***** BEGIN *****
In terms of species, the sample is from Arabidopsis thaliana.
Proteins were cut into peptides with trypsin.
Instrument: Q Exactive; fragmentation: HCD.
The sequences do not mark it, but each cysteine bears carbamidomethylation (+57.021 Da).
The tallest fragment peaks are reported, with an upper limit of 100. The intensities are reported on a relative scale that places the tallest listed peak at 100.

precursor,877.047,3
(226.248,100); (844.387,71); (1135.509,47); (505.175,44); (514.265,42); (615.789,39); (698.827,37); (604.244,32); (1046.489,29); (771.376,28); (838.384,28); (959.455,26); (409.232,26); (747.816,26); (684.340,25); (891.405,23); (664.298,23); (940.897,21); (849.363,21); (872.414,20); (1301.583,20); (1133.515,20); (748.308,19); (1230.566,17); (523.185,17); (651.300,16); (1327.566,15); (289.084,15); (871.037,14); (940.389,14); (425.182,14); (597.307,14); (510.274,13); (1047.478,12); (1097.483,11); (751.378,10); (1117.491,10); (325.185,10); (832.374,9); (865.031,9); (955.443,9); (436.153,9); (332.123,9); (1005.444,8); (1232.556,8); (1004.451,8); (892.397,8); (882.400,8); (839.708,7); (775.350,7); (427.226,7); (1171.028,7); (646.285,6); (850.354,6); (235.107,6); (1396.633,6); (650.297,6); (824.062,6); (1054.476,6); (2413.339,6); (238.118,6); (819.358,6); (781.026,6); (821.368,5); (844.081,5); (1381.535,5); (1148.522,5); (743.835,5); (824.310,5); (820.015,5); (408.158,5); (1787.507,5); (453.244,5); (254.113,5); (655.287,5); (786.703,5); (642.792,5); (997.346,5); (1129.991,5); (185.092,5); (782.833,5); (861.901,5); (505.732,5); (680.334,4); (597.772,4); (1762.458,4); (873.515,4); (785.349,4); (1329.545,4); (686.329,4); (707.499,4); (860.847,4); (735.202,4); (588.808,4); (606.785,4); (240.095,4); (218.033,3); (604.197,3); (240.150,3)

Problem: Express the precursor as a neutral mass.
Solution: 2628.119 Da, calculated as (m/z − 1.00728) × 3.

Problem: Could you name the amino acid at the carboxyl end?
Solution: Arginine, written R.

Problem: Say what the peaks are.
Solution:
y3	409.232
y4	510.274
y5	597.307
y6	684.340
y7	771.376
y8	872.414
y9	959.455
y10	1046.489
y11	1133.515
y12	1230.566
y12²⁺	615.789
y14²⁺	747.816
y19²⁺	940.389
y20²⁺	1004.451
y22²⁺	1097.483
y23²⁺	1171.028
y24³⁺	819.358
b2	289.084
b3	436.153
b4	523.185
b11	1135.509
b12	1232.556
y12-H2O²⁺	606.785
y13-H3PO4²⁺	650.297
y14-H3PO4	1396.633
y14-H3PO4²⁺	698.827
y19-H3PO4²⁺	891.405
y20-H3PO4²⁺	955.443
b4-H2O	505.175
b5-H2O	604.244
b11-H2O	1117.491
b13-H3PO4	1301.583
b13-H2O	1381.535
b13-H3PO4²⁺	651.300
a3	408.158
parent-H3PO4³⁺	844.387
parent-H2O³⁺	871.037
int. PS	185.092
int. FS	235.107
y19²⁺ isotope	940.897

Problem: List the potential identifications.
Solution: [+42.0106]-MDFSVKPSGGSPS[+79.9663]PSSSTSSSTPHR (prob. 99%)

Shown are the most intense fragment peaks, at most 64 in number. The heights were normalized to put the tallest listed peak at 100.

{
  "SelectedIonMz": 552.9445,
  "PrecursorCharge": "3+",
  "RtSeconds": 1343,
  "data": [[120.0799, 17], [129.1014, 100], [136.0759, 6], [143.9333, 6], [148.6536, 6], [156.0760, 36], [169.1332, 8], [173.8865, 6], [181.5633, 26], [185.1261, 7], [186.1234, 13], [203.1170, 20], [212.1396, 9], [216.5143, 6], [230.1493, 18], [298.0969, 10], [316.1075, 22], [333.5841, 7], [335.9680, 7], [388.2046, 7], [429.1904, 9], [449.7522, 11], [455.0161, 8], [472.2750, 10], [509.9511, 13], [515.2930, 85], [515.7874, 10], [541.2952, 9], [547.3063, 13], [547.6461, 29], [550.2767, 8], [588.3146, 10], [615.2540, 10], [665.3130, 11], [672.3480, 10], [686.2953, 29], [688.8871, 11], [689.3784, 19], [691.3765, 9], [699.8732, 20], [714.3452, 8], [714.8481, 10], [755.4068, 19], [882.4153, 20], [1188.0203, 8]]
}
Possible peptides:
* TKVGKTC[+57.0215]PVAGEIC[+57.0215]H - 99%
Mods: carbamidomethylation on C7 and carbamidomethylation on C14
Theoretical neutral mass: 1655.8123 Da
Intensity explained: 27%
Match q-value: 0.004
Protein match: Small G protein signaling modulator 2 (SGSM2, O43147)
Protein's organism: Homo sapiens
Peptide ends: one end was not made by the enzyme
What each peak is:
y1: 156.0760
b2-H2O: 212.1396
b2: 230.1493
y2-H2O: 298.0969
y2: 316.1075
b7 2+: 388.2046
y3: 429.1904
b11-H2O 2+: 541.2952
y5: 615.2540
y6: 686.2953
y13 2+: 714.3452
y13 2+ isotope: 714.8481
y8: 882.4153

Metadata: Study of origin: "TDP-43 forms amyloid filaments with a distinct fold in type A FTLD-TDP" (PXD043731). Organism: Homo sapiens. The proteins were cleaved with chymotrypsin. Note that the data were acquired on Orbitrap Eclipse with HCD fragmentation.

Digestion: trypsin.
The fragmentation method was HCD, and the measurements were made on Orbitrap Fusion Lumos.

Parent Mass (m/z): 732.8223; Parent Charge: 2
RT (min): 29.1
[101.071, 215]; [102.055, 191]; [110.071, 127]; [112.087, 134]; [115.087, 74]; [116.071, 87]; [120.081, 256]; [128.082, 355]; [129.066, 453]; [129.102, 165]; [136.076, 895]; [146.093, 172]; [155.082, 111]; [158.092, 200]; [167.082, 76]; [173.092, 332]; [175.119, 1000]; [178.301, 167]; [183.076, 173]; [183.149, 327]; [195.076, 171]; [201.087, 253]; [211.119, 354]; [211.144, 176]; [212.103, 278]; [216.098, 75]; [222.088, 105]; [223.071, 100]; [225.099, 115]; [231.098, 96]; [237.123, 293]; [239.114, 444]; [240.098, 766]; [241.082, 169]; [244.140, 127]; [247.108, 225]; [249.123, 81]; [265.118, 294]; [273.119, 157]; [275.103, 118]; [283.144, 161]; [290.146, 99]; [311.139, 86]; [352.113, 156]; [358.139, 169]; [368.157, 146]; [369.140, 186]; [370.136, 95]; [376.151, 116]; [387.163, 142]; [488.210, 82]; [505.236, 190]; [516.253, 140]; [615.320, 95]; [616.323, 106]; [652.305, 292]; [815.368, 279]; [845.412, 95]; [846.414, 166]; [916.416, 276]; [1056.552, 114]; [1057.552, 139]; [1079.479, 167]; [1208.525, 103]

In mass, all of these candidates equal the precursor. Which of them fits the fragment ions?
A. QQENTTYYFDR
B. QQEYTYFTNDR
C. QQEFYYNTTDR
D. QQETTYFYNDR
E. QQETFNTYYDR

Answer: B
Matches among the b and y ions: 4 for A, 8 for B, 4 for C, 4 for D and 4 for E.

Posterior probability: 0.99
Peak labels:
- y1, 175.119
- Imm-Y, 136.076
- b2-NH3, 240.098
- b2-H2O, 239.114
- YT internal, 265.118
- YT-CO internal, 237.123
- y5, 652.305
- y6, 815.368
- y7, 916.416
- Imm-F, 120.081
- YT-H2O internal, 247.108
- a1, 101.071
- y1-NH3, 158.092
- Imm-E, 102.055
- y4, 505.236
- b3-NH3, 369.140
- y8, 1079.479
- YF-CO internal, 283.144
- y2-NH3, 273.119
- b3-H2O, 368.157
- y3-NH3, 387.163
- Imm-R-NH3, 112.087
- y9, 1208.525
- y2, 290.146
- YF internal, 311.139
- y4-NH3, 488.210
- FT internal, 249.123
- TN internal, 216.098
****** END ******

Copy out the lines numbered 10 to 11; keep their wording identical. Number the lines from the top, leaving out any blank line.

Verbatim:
Problem: Could you name the amino acid at the carboxyl end?
Solution: Arginine, written R.